These are not good times for culture in general and cultural events in Turkey in particular, when even the traditional Argentine national dance is now coming into the focus of religious fanatics.
This happened during a dance festival in the modern, up-and-coming Riviera city of Adana, where, according to local newspaper reports, a citizens' association for civil behaviour wants to put an end to tango because the dance represents "adultery on feet and to music." Accordingly, the authorities were asked to do so Adana tango festival cancelled.
The general term tango refers to both the dance and the music genre tango. Tango has also produced diverse and independent forms of expression in poetry and song. Tango has been part of UNESCO's Intangible Cultural Heritage of Humanity since September 2009.
“Tango rioplatense”, i.e. tango from the Rio de la Plata
Since the end of the 19th century, tango has spread in various forms from Buenos Aires throughout the world. To distinguish it from the standard tango of the world dance program (sometimes called European tango), the more original (less regulated) form of the dance and the associated music is called Tango Argentino worldwide. More accurate than the term “Argentine tango”, which excludes the Uruguayans, would be the term “Tango rioplatense”, i.e. tango from the Rio de la Plata. Such a conceptual distinction is not common in Argentina itself, where people usually simply refer to it as tango.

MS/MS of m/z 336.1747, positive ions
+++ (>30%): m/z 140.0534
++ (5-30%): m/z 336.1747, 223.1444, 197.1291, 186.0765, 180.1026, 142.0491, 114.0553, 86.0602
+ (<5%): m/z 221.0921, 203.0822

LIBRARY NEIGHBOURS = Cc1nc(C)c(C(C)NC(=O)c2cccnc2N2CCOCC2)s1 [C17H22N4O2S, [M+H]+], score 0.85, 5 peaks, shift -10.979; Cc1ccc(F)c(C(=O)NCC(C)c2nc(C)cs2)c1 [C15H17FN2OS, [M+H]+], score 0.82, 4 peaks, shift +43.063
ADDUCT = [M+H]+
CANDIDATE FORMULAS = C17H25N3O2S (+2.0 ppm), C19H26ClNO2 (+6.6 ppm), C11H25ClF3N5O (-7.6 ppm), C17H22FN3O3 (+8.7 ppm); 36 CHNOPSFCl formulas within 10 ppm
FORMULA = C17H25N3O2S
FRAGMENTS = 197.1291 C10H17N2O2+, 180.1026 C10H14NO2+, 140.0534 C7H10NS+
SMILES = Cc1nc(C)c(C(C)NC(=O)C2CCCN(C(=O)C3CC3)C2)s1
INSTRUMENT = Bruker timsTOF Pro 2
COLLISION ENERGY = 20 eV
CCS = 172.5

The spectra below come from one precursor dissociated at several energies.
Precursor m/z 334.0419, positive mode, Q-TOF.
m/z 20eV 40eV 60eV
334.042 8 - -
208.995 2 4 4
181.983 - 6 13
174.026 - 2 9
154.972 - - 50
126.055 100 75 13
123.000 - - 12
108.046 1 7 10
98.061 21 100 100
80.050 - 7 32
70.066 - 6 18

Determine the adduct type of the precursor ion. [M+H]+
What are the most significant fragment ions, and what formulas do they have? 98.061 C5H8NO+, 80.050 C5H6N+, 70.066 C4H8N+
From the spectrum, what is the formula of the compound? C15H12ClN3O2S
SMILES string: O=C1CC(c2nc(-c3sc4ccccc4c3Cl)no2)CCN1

Tango also took root early in Turkey - recordings of the singer Ibrahim Özgür from the late 1930s are an example. After a slump, tango dancing has been increasing again since 1990 and festivals are taking place in Istanbul, Ankara and also in Adana.
Originally the Candombe was a cult dance pantomime
The musical elements that contributed to the creation of Tango Argentino are diverse. An “original tango” has not come down to us and so “… they tried to make up for the deficiency through hypotheses based on some evidence or other hypotheses.” Although the Afro-American element in the rhythm and choreography of the tango can hardly be recognized, the candombe was of the Creoles and blacks an important influence. Originally, the Candombe was a cult dance pantomime in which liturgical elements of African religions and Catholic veneration of saints merged. After the cult content increasingly disappeared, it appeared from 1870 onwards between Christmas and Epiphany or as a carnival parade. Since there were supposedly bloody fights during the black street parties, they were soon banned by the authorities. The dancers countered the ban by founding dance halls. Even though the dances differed greatly from the tango in its later form, the Tango Argentino emerged in such locations.
Another important influence is the Habanera, which is sometimes also called Tango Americano. It was created in Cuba around 1825 and by 1850 it had achieved great popularity in Spain. An example of a habanera that is still popular today is the aria of the same name in the opera Carmen by Georges Bizet. She reached the Río de la Plata via Paris, because the better society imitated everything that was popular in France.